Finasteride concentrations and prostate cancer risk: Results from the prostate cancer prevention trial

Cindy H. Chau, Douglas K. Price, Cathee Till, Phyllis J. Goodman, Xiaohong Chen, Robin J. Leach, Teresa L. Johnson-Pais, Ann W. Hsing, Ashraful Hoque, Catherine M. Tangen, Lisa Chu, Howard L. Parnes, Jeannette M. Schenk, Juergen K.V. Reichardt, Ian M. Thompson, William D. Figg

Research output: Contribution to journalArticlepeer-review

27 Scopus citations


Objective: In the Prostate Cancer Prevention Trial (PCPT), finasteride reduced the risk of prostate cancer by 25%, even though high-grade prostate cancer was more common in the finasteride group. However, it remains to be determined whether finasteride concentrations may affect prostate cancer risk. In this study, we examined the association between serum finasteride concentrations and the risk of prostate cancer in the treatment arm of the PCPT and determined factors involved in modifying drug concentrations. Methods: Data for this nested case-control study are from the PCPT. Cases were drawn from men with biopsy-proven prostate cancer and matched controls. Finasteride concentrations were measured using a liquid chromatography-mass spectrometry validated assay. The association of serum finasteride concentrations with prostate cancer risk was determined by logistic regression. We also examine whether polymorphisms in the enzyme target and metabolism genes of finasteride are related to drug concentrations using linear regression. Results and Conclusions: Among men with detectable finasteride concentrations, there was no association between finasteride concentrations and prostate cancer risk, low-grade or high-grade, when finasteride concentration was analyzed as a continuous variable or categorized by cutoff points. Since there was no concentration-dependent effect on prostate cancer, any exposure to finasteride intake may reduce prostate cancer risk. Of the twenty-seven SNPs assessed in the enzyme target and metabolism pathway, five SNPs in two genes, CYP3A4 (rs2242480; rs4646437; rs4986910), and CYP3A5 (rs15524; rs776746) were significantly associated with modifying finasteride concentrations. These results suggest that finasteride exposure may reduce prostate cancer risk and finasteride concentrations are affected by genetic variations in genes responsible for altering its metabolism pathway.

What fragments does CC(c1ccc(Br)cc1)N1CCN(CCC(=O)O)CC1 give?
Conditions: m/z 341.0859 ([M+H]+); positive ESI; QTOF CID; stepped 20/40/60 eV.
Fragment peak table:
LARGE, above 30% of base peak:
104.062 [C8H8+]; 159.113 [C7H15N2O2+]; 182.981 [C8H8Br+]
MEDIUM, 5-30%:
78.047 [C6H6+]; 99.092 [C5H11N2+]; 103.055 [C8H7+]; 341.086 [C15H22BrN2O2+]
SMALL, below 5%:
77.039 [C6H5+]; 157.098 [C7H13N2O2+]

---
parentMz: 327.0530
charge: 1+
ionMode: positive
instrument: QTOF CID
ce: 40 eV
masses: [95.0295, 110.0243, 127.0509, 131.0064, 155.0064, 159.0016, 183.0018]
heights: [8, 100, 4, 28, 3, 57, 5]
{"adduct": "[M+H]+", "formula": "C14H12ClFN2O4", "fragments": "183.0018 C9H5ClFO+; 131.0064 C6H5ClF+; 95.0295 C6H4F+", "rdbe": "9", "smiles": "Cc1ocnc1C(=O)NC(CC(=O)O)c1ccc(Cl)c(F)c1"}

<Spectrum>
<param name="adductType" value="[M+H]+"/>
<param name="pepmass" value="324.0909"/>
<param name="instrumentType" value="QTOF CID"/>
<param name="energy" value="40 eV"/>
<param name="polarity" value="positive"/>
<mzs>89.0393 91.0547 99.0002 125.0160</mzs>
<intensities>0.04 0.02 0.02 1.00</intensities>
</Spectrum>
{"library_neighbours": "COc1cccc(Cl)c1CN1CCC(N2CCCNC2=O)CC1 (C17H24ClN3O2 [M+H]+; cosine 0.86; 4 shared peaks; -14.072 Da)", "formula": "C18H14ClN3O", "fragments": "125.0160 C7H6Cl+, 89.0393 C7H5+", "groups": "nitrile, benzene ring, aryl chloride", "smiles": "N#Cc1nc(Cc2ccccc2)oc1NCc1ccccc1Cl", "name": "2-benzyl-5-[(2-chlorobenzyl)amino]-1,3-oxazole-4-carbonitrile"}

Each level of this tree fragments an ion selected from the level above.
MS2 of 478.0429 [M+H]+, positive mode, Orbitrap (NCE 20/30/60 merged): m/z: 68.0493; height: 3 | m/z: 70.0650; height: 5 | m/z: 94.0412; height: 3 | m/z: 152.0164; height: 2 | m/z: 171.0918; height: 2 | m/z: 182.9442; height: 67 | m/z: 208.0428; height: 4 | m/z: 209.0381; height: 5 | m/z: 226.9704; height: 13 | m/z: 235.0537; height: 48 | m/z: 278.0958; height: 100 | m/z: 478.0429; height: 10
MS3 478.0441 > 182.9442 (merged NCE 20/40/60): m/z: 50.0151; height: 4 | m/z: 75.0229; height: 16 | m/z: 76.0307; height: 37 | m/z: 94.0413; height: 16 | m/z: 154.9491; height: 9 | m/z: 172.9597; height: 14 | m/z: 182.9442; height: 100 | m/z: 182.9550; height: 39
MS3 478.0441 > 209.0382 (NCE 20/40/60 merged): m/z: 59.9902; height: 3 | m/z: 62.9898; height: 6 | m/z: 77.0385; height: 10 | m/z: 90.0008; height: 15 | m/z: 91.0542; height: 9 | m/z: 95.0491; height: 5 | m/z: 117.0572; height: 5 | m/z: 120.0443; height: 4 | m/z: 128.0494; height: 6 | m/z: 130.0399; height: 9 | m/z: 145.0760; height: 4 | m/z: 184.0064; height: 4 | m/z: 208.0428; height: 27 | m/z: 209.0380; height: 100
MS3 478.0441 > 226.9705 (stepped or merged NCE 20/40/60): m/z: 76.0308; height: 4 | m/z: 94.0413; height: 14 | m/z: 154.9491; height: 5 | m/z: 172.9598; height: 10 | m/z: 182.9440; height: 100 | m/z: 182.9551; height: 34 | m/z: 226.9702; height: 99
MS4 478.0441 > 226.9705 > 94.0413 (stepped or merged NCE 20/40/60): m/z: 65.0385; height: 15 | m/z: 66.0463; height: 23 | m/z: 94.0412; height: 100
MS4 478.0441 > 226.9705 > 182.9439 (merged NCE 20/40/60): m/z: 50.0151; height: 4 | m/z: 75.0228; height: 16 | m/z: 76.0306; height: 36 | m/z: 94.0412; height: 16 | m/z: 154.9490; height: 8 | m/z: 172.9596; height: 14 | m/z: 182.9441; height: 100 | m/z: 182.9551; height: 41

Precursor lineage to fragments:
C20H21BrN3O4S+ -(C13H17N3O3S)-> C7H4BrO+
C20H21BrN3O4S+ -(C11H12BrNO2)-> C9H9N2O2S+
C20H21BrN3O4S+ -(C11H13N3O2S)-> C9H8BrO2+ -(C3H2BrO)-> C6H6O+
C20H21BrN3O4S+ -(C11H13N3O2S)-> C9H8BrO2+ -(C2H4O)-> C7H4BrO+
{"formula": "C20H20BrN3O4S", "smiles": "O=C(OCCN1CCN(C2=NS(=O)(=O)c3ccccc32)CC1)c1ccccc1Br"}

Original languageEnglish
Article numbere0126672
JournalPLoS ONE
Issue number5
StatePublished - 1 May 2015
Externally publishedYes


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